Saturday, May 27, 2006

Roger, Roger. You're Speaking My Lingo

Image from College Boredom's 8 Reasons to Hate Cell Phones, which I don't, but c'mon now. Loud talkers or pablum and their faux-clever ringtones must be stopped.

This article about the new cell phones with fifty different media options show that some users are fed up, and just want a simple-to-use, reliable phone. Many of the added features include extra fees which incent the carriers to get you using them. They can all see that the iPod interface, for example, propelled its popularity way beyond other MP3 players, but they won't think about how to make phones more intuitive. I recently had to charge up the minutes on my phone, and I kept having to pull it away from my ear to locate the tiny buttons (1 for yes...) and wade through piles of annoying menus, and it's stupid that such rich devices are still so clumsy.

However, near the end of this article was the statement echoing exactly what I've been saying for years:

But Roger Entner of the market research firm Ovum said none of the major carriers impresses him. He says most of them are trying to replicate how people use personal computers instead of coming up with a new approach.

"What do (customers) do best on the phone? They talk. What do they do worst? Type. Why is every user interface based on typing?" Entner said. "Right now, the software developers take advantage of every weakness a device has and none of the strengths."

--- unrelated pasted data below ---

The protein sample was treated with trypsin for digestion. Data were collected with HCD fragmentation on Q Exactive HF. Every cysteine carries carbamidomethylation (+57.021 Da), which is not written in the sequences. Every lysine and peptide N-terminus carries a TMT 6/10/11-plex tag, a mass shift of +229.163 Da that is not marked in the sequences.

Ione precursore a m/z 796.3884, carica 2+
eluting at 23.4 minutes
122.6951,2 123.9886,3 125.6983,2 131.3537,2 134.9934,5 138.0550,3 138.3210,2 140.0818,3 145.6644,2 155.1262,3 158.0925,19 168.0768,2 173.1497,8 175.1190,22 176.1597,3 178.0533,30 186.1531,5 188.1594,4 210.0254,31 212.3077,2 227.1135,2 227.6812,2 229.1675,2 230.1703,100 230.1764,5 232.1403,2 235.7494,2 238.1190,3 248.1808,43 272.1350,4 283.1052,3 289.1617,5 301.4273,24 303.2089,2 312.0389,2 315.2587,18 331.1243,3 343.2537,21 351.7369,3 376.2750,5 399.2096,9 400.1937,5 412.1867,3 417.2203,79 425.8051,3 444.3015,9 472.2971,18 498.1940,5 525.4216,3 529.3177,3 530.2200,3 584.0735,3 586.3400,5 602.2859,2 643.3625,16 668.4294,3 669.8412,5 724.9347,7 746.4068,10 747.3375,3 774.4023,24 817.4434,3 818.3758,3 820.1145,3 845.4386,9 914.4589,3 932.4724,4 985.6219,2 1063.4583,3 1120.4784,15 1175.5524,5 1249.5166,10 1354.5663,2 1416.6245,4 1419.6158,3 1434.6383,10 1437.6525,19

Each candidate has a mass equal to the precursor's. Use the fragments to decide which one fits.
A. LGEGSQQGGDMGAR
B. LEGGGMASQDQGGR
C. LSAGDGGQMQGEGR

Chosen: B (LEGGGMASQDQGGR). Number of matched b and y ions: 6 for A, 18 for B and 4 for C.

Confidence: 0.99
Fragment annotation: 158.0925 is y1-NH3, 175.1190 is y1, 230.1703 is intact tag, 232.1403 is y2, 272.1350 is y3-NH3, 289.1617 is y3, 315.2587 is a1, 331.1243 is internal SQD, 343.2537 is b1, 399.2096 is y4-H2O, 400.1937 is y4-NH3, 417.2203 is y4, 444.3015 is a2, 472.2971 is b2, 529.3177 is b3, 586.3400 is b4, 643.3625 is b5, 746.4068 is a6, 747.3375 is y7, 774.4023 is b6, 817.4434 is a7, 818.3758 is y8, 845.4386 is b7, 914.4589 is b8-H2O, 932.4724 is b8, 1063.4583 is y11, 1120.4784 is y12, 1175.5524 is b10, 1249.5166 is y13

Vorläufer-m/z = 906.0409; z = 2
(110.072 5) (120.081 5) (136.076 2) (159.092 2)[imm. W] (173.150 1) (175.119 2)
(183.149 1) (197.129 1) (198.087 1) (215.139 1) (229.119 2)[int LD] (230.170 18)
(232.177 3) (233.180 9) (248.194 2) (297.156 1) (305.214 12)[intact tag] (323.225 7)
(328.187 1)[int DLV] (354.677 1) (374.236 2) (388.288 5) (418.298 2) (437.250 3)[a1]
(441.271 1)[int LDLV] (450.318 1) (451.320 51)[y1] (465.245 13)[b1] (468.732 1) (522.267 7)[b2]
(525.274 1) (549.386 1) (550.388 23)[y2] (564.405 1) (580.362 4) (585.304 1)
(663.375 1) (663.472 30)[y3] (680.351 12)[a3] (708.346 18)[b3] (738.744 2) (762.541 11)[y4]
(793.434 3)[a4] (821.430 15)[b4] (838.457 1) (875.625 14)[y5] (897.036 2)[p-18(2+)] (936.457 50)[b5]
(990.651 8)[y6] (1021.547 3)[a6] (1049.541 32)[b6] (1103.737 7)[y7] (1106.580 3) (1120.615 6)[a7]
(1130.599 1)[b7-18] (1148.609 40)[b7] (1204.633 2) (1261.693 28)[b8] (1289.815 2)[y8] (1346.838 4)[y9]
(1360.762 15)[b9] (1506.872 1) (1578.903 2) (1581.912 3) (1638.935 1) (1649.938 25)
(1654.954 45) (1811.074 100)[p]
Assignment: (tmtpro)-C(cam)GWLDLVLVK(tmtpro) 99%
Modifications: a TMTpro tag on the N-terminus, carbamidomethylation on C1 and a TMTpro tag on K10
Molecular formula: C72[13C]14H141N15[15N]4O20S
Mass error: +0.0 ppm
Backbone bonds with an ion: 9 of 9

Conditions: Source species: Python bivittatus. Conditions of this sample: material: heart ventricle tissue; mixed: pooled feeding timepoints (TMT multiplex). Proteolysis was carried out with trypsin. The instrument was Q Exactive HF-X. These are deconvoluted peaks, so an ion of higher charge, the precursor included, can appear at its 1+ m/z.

Get me a freaking voice-activated phone, with password and voice print security, so I can perform communication and information retrieval functions naturally and logically without octopus arms!


tom l said...

oh yes, the star trek communicator is still coming, but it's still a ways off, because voice recognition software turns out to be pretty hard to do. in the meantime, it's pretty funny to hear people complain about gadgets that are really f'ing incredible when you think about it. just a few years ago you couldn't do a damn thing with a cellphone - even make a decent call!

Henway Twingo said...

Okay, they're good devices, but my functional issues (and the lack of intuitive design involved) could have been addressed a decade ago. I used to work with commercial voice recognition software which, at that time, was way beyond deciphering a limited set of words, especially when not needing to recognize them from every motley incalling 1-800 customer, but was "trained" through repetition by the same one user or small set of users. The application we were supporting allowed doctors to dictate medical reports, et al, so the dictionaries were extensive and the transcription accurate.

I've flirted with several networks, but I still can't make a decent call while traveling through Trump Island (nor could I from Chicago) without dropouts and dropoffs.

I always laughed when the X-Files phones worked from some wolfman's underground lair or bat boy's cave. If I'm ever in dire need, I hope I've got a solid crobar and a first aid kit, in case my emergency call doesn't go through.

tom l said...

i've also wondered why they keep going down the PDA path. I'm sure it isn't because they haven't thought of it or wanted to do it differently - there's tons of VC money going into mobile technology these days (i'm kind of caught in that vortex myself) and everybody's talking about 'voice voice voice' but they all end up just doing 'text, text, text'. maybe it's just a combination of 'follow the money' and 'do what you know', and the intertia of the way things are.

Henway Twingo said...

I think there must be some of that phenomenon at work. We're used to type, even icons, and everyone seems to have this idea that you'll want your phone to totally replace your computer. Well, until it fits on my watchband and can pop up a reasonably-sized holographic screen before my eyes- perhaps to my implant- I'd be happy with a phone that worked more intuitively and reliably.